Many viruses infect cells by binding to sialic acids, a class of sugars. Neu5Ac is the predominant sialic acid in humans. For example, influenza virus attaches to our mucus membranes by binding to Neu5Ac. Therefore, it’s an important antiviral target. Neu5Ac is also found in gangliosides, a type of glycolipid. Gangliosides help regulate cell signaling, proliferation and differentiation. There’s evidence that gangliosides are involved in brain health, but our understanding of the role they play is limited.

GlcA

GlcA

Meet Glucuronic acid
aka GlcA

GlcA is key to many glycosaminoglycans (GAGs) like heparin, chondroitin sulfate and dermatan sulfate. This means it’s found in basically every part of our bodies from our lungs to the cartilage in our joints. They are essential to our health and wellbeing. However, GlcA can also interact with the immune system in a way that harms us – it aggravates both acute and chronic inflammatory conditions, increasing the pain patients feel. Despite this, GlcA is included in fermented foods like Kombucha tea as an antioxidant.

Xyl

Xyl

Meet Xylose
aka Xyl

Xylose is the first sugar added onto glycosaminoglycans (GAGs). Pathogens use GAGs to invade cells but once inside, they face a new problem – GAGs trap them there. To counteract this, they make enzymes that break down their backbone. This exposes the remaining molecules on the cell surface, causing our immune system to overreact and harm us. Using Xyl in treatment may be able to prevent this, as it promotes the synthesis of new GAGs. Xyl is also used to test for malabsorption – it’s normally easily absorbed by the intestines so if it shows up in the blood or urine, there’s a problem with the body’s ability to absorb nutrients.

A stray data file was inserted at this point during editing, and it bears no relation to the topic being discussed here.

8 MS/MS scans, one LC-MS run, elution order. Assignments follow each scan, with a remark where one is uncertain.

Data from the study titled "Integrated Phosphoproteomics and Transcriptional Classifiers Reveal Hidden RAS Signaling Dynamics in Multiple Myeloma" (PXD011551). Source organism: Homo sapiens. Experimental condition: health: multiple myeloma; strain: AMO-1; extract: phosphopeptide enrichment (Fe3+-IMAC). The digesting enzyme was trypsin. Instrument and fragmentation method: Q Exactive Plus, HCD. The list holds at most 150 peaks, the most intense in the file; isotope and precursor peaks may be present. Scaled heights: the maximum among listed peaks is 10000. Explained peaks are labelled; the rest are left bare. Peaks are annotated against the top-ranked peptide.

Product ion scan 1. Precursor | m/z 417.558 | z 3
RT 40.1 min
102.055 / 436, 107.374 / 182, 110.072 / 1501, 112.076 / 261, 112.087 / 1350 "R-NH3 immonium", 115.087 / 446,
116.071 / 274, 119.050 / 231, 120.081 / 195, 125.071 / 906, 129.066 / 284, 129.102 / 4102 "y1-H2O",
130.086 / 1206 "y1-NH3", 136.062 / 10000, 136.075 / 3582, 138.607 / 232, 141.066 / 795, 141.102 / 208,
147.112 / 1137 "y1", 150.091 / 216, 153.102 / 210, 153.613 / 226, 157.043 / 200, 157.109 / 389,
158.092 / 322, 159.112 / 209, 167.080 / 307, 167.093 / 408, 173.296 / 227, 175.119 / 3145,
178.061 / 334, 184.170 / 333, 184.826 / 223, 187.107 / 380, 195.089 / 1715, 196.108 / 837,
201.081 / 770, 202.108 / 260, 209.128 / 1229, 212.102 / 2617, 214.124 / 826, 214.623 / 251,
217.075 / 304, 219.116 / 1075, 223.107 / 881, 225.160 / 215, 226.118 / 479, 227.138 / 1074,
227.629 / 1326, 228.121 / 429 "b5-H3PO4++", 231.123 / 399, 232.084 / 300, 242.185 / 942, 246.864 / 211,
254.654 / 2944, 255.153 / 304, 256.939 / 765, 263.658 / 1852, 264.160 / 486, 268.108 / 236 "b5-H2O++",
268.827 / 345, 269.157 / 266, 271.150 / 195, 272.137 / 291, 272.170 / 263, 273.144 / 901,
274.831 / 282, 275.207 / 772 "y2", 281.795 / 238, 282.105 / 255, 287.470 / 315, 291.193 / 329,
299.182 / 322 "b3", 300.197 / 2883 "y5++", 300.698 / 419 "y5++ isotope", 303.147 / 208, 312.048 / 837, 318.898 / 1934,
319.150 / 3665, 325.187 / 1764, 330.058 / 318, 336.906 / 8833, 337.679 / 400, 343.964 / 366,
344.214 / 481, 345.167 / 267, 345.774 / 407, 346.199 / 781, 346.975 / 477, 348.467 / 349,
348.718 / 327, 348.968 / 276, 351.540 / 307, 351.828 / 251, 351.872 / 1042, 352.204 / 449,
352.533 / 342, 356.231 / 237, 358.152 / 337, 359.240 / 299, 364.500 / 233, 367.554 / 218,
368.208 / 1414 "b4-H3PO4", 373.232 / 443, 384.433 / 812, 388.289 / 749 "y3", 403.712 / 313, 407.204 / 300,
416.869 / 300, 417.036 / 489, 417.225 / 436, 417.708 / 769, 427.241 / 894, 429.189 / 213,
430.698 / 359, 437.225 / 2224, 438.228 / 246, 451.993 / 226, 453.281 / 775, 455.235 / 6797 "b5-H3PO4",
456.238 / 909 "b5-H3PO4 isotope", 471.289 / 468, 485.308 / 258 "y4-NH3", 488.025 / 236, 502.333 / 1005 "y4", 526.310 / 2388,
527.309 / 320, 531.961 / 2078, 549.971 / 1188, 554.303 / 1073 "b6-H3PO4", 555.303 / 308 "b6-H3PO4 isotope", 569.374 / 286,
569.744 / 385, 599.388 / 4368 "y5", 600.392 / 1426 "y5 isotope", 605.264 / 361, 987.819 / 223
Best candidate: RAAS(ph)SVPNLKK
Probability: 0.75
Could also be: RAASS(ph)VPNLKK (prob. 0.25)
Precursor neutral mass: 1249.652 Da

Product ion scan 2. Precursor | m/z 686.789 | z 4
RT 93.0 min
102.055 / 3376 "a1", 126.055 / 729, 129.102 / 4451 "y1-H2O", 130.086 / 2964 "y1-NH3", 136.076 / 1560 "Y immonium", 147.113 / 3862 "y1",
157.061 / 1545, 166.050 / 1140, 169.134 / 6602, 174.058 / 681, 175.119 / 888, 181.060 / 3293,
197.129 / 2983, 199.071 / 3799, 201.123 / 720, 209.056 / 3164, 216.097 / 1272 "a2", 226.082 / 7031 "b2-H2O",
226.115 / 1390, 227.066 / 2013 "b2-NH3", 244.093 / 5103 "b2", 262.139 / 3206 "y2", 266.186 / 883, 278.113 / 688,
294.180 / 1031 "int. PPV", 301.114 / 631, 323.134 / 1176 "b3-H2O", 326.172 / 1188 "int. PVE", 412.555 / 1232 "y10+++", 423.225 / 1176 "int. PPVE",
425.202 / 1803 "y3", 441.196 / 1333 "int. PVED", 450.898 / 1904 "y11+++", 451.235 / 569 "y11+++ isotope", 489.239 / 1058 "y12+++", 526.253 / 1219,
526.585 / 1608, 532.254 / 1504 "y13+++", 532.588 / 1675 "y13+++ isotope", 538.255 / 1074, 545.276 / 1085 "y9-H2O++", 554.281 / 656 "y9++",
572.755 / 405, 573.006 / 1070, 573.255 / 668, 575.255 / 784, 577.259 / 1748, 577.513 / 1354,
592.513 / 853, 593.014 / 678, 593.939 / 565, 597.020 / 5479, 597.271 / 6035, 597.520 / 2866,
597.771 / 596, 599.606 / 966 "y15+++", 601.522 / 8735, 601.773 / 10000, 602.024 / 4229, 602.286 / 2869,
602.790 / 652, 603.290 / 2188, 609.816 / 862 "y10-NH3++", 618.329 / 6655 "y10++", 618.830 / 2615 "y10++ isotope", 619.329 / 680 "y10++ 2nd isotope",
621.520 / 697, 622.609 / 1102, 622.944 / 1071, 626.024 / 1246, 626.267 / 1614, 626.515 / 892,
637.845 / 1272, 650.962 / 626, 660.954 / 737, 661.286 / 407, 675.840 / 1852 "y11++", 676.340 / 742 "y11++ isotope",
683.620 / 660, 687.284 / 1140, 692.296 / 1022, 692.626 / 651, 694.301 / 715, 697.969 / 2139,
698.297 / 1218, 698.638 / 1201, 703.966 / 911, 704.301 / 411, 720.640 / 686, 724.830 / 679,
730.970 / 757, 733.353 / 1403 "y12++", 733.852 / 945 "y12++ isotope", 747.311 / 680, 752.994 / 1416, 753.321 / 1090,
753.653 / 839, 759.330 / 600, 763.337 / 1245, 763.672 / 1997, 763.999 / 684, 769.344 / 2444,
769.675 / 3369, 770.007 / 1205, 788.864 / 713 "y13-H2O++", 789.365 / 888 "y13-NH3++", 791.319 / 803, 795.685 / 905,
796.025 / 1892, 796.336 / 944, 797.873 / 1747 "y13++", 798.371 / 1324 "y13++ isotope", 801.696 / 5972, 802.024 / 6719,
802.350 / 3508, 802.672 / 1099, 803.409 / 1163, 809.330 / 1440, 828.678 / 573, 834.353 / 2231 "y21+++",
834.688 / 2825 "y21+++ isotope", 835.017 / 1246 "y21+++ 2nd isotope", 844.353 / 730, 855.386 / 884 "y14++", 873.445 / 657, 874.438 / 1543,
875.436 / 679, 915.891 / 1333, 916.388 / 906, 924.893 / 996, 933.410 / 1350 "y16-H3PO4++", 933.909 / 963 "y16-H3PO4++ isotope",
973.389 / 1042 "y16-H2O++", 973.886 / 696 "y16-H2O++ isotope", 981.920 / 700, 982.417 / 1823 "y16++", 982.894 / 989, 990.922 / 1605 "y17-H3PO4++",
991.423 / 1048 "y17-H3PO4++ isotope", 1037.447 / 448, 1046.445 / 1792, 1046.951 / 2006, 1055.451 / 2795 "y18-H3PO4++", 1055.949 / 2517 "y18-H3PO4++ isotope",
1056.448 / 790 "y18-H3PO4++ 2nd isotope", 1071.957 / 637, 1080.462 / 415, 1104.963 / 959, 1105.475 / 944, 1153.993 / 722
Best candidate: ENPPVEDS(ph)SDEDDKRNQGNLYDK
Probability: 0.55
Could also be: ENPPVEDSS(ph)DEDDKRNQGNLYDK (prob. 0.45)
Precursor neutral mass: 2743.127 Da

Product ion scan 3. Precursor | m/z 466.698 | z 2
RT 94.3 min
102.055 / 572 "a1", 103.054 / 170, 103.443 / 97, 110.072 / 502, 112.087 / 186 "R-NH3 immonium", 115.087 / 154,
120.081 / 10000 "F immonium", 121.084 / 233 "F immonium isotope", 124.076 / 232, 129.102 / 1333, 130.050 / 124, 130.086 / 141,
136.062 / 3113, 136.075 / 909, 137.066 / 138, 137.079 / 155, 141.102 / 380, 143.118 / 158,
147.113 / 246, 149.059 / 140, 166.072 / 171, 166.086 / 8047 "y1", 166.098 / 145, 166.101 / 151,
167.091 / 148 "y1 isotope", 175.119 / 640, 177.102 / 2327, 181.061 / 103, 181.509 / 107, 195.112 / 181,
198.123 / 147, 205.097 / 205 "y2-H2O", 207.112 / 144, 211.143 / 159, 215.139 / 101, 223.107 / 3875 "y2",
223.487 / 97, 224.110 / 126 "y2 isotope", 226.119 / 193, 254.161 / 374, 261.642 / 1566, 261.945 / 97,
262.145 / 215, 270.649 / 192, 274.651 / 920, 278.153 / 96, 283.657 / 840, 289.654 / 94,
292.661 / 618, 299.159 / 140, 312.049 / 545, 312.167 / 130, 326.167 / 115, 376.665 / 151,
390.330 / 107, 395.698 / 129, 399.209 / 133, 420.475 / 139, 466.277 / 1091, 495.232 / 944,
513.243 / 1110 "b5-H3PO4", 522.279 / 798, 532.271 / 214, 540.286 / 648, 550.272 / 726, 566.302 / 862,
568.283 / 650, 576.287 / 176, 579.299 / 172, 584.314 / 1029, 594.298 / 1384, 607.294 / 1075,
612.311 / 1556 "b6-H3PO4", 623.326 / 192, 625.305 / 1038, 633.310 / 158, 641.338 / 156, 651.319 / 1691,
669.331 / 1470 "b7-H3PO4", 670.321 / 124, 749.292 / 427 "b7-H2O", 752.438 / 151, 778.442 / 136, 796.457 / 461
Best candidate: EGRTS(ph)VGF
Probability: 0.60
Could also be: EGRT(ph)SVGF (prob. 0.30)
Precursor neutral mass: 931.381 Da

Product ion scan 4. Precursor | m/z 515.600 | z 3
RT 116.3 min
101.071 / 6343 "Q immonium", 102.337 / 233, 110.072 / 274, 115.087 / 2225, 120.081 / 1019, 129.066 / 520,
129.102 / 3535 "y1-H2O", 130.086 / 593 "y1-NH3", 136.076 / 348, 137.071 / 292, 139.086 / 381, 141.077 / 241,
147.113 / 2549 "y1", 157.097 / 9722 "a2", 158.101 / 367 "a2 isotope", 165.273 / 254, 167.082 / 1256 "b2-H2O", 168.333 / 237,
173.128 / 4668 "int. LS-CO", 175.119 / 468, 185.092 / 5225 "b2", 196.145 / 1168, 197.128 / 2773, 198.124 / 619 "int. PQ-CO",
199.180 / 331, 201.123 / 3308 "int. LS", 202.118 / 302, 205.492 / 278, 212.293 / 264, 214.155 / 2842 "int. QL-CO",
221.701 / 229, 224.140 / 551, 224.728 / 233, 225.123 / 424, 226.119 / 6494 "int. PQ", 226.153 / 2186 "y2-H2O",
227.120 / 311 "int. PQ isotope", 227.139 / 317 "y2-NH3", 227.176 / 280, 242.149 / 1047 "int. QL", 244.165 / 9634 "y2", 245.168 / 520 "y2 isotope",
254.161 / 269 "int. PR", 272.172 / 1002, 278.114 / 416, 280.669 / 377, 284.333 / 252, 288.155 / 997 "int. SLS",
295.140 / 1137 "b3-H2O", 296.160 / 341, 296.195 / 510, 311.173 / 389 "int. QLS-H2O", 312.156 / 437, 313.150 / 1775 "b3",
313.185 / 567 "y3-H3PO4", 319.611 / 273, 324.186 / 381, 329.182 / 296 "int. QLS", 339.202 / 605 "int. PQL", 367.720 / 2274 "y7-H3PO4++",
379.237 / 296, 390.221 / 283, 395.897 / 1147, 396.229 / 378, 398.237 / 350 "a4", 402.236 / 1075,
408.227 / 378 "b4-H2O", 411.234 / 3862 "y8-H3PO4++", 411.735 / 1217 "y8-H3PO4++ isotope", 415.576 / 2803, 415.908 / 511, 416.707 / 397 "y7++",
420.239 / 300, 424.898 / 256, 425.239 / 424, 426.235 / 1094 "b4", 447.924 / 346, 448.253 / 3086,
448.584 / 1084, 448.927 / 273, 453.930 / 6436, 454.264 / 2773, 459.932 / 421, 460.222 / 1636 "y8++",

Man

Man

Meet Mannose
aka Man

High-mannose glycans contain multiple terminal mannose sugars. They play an important role in protein folding by protecting against degradation during intracellular transport. The mannose residues are then cleaved sequentially once they reach the Golgi and replaced by other sugars to form complex and hybrid glycans. Because of this, it’s not common to see high-mannose glycans in serum. A number of pathogenic microorganisms display high-mannose glycans on their surfaces. These residues act as markers of non-self that trigger an immune response. O-mannose, on the other hand, is critical for muscle development in animals. Breaks in the O-mannosylation pathway result in congenital muscular dystrophies (CMD) like Walker-Warburg syndrome (WWS).